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Two things...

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unseenparagon:
Hi.  Ok. First: I am so freaking BORED!  Next: I have a question about my blood work.  I was infected about 5 months ago and tested positive about two weeks ago.  My CD4 count was 502 28% and my VL was 55,121.  Is this normal?  Would you go on medication; since the VL is high?  Is it high due to recent infection?  My doctor tells me that I am fine, but seeing as how this is my first test--it's freaking me out!!  Last:  Thank you for all the support and answers!!
--Shane

thunter34:
Yes, it can be high due to recent infection and...

No, not a chance I would go on meds with those numbers. 

Relax.  You've got your whole life to be one 'em once you start. 

RapidRod:
You need to wait to have a couple of more lab work ups done to see how your CD4 and VL are doing. It's possible with what you have if it's maintained you won't go on meds for a long time.

milker:
If you're bored then you can read the lessons: http://www.aidsmeds.com/articles/BloodTest_5030.shtml You will see that 55000 is not high, it's average. Like Rapid said, you need more blood tests done to see how your body reacts to the infection. Relax and don't be bored, educate yourself there is plenty to learn ! :)

Milker.

kellyspoppi:
i have to agree with thunter, rapid, and milker on this one, and reinforce the need for you to get yourself educated.

there are many theories out there on when to start meds. as someone who went 10 years without having to take them, and in the last 12 years have only been on 2 different regimens, it bothers me to know there are so many newly infecteds that have been put on meds soon after diagnosis. to me the more treatment options i have, the greater my chance is to live a quality life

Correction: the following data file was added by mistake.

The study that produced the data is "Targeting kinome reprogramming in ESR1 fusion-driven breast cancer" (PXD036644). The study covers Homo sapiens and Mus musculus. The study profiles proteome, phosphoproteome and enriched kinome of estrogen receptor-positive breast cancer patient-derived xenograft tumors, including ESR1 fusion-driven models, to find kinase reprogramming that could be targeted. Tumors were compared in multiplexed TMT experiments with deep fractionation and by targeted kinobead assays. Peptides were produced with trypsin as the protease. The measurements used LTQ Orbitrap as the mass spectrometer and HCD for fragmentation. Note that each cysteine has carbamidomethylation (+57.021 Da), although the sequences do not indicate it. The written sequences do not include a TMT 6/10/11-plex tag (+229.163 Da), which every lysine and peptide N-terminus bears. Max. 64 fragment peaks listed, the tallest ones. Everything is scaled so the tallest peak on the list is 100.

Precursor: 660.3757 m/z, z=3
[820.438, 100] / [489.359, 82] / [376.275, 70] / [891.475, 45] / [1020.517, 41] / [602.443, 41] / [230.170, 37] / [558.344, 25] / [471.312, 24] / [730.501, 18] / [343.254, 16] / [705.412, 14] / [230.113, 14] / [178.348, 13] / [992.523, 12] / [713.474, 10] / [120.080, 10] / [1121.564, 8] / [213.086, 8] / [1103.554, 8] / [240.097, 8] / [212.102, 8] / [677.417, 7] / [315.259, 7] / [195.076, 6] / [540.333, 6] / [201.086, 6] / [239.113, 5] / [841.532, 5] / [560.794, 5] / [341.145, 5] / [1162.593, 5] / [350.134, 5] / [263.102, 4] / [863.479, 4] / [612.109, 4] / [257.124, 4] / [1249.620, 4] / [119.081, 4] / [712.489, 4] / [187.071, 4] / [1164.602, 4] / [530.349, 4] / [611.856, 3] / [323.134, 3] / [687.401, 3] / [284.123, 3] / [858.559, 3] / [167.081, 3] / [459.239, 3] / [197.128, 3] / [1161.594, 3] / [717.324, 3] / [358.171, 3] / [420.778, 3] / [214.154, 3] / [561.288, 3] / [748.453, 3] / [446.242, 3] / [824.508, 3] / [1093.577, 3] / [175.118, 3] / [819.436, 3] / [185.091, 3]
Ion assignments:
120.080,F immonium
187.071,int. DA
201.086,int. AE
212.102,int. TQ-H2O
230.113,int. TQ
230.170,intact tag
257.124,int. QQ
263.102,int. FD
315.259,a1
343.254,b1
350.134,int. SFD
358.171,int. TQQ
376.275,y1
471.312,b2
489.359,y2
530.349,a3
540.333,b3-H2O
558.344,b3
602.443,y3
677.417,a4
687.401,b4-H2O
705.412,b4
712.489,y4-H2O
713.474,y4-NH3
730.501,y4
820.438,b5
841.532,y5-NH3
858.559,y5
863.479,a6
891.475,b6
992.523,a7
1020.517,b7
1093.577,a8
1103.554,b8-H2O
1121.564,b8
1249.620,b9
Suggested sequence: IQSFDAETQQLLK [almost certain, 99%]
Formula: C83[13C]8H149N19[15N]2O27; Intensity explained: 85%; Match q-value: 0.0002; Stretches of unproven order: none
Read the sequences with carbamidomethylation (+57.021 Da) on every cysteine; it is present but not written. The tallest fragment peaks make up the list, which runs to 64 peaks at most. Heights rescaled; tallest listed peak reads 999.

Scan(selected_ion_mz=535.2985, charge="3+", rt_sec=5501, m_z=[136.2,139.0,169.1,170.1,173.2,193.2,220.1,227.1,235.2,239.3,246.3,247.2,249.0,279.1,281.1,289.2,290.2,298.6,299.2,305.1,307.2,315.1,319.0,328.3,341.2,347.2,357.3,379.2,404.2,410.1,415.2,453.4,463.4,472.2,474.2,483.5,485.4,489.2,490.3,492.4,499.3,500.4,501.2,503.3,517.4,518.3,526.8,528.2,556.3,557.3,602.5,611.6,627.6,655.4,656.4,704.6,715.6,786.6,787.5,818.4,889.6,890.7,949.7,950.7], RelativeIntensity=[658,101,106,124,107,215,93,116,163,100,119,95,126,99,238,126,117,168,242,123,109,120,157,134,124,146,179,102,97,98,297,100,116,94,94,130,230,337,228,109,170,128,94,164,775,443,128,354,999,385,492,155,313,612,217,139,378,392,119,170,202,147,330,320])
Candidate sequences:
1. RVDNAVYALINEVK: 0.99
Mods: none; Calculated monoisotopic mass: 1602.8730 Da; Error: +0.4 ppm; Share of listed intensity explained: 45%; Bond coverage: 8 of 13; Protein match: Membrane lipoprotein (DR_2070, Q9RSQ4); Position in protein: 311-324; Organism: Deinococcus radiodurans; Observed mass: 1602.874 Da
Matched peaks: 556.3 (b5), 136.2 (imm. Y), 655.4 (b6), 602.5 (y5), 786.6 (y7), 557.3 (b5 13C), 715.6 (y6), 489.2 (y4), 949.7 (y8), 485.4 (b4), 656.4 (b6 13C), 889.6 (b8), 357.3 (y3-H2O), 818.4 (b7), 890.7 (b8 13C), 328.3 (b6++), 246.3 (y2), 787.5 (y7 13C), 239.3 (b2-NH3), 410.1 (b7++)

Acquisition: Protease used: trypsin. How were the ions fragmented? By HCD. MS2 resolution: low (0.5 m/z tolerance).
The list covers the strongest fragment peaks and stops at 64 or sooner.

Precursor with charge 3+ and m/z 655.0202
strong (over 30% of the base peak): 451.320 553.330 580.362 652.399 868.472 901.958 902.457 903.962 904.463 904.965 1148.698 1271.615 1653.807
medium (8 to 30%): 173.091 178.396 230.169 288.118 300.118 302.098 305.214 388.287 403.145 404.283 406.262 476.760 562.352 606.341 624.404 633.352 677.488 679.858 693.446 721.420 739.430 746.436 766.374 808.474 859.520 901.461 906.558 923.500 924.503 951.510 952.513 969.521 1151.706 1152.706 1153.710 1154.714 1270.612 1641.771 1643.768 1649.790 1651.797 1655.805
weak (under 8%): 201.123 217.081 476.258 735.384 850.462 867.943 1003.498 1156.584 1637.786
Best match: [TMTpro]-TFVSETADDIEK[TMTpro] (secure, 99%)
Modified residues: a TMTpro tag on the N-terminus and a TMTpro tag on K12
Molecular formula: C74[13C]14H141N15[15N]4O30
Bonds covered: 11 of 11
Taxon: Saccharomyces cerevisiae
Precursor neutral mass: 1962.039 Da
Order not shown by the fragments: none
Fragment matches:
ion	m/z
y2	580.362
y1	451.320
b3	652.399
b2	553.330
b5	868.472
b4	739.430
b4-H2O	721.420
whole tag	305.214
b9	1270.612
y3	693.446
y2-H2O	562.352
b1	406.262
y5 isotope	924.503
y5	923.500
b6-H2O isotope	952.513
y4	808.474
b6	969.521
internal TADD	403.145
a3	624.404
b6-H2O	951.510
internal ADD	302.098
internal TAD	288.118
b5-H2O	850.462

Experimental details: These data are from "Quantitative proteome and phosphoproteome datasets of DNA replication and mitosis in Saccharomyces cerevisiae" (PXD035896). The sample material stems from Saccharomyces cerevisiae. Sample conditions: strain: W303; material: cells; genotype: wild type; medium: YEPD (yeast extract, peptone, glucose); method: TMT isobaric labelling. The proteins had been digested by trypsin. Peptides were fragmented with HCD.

i understand the theory that, within the medical community, the sooner you are on the meds the less compromised your immune system gets. but that is their belief, and i am not a doctor who can scientifically prove them wrong.

i only have my experience to go by, and i will take the 10 years without meds and their side effects any day over what might have happened to my immune system. i haven't even had to be hospitalized over the last 22 years and haven't missed a day of work for hiv related medical problems. yet, i also know i was diagnosed early after initial infection.

some newly diagnosed folks may have been infected quite some time ago and are having to go on meds because they were so sick by the time hiv was found in their system. these folks need to get on meds if the numbers indicate that.

but if someone is involved in a risky behavior one night and decides to get tested shortly thereafter, and tests positive, i would get as educated as i possibly could to be able to make an informed decision with my doctor when to start.

i have posted this feeling once and i will post it again. who stands to profit the most by getting us on meds as soon as possible?

being an informed and educated patient assures you your best chance of a long life with this disease.

good luck and may you live a long and healthy life!

kellyspoppi     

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